On the 11 th of July, I visited Bobby at his 140-acre home, a sanctuary where 80 rescued horses live, finally, at their own pace and according to their own decisions. Bobby was frisky, curious and affectionate, and delighted with the carrots I brought.

      Many more are not so lucky. So we campaign to end the root of the problem, by demanding a ban to the horse-drawn carriage companies in New York City and beyond.

      What You Can Do

      In addition to showing your support for Equine Advocates and all hard-working sanctuaries, you can support our campaigns to ban horse-drawn carriages in New York City; Philadelphia; Haddonfield, New Jersey; and Victoria, BC, Canada. If you live in a town with horse-drawn vehicles, contact your mayor and council representatives and urge the passage of legislation to end the custom. Non-residents can pledge not to visit until that’s done.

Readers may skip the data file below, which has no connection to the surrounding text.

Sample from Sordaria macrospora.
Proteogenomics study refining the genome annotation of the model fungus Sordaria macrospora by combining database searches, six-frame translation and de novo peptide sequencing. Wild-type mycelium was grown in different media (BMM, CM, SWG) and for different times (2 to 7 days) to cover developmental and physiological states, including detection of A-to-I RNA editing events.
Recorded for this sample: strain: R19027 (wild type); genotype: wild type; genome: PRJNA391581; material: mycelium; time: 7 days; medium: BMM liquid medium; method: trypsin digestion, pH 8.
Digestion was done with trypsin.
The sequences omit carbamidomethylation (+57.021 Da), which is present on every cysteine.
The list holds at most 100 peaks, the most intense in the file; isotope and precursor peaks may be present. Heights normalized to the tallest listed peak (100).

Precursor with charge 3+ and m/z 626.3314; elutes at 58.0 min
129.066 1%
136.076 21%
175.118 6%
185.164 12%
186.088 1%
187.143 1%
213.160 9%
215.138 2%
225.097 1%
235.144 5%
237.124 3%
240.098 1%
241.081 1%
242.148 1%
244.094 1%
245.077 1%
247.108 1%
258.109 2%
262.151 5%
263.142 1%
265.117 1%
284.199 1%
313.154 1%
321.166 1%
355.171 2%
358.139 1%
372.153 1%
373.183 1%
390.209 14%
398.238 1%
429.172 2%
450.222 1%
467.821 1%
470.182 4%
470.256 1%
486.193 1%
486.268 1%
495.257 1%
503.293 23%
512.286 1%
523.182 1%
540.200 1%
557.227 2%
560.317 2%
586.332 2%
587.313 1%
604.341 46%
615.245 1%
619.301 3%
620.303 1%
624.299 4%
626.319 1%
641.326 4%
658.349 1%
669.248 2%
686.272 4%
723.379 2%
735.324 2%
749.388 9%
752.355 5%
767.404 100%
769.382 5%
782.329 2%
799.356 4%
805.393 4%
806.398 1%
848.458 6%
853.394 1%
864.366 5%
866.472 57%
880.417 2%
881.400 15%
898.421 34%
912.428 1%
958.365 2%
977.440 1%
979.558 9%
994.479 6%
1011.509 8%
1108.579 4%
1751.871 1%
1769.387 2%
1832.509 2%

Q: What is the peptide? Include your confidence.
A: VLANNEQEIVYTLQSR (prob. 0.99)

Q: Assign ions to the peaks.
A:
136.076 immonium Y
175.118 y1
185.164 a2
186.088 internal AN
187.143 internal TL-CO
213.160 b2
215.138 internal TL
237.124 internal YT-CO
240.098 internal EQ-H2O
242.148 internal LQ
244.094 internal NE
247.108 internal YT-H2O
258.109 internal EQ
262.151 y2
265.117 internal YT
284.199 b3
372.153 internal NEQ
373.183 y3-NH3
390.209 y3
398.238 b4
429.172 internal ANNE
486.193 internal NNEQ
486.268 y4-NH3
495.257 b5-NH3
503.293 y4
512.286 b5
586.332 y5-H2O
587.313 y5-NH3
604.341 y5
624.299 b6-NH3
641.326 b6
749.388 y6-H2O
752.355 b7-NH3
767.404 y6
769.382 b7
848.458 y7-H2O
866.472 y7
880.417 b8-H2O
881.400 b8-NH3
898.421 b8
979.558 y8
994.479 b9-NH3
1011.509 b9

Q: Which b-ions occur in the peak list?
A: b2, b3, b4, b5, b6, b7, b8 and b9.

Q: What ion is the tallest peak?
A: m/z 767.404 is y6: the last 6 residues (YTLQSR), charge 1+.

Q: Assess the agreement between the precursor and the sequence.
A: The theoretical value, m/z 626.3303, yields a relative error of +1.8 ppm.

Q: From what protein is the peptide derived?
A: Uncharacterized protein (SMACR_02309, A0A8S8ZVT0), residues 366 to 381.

Please sign the NYC petition online at: Also, you can write a letter to Mayor Bloomberg to urge acceptance of council member Melissa Mark-Viverito’s Intro 86, the bill that would replace horse-drawn carriages with electric-powered antique cars, and would amend the current loophole in the law allowing horses to end up at slaughter auctions, so that all former carriage horses can be placed in an appropriate sanctuary.

      Mayor Michael R. Bloomberg
      City Hall, New York, NY  10007    
      Phone: 311
      Outside NYC: 212-NEW-YORK
      Facsimile: 212-312-0700